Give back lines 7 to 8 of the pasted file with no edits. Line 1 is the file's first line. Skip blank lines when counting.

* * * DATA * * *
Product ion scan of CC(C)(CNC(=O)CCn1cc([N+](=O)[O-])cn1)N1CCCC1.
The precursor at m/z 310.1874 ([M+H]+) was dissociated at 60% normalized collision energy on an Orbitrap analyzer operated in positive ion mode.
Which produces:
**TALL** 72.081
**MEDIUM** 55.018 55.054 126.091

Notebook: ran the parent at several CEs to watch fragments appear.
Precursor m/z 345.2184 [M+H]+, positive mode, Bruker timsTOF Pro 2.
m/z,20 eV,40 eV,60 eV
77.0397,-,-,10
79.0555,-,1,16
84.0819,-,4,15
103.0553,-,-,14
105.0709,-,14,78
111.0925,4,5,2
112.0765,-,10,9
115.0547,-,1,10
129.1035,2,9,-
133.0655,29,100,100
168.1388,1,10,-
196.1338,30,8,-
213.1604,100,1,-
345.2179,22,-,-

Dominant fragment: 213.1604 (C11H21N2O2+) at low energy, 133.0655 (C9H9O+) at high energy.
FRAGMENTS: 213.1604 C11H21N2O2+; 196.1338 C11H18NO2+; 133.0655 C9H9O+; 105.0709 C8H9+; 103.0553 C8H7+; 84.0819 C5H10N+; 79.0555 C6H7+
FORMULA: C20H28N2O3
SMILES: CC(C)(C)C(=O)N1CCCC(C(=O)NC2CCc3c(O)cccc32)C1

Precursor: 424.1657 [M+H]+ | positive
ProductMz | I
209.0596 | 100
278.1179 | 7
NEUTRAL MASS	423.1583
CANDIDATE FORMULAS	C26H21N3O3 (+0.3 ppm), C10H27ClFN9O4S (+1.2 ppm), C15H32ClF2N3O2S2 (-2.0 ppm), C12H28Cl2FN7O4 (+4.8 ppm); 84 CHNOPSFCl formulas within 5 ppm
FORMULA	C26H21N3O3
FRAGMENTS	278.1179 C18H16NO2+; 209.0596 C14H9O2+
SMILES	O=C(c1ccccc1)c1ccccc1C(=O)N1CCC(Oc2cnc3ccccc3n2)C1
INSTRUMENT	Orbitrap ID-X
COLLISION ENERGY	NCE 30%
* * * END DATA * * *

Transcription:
Precursor m/z 345.2184 [M+H]+, positive mode, Bruker timsTOF Pro 2.
m/z,20 eV,40 eV,60 eV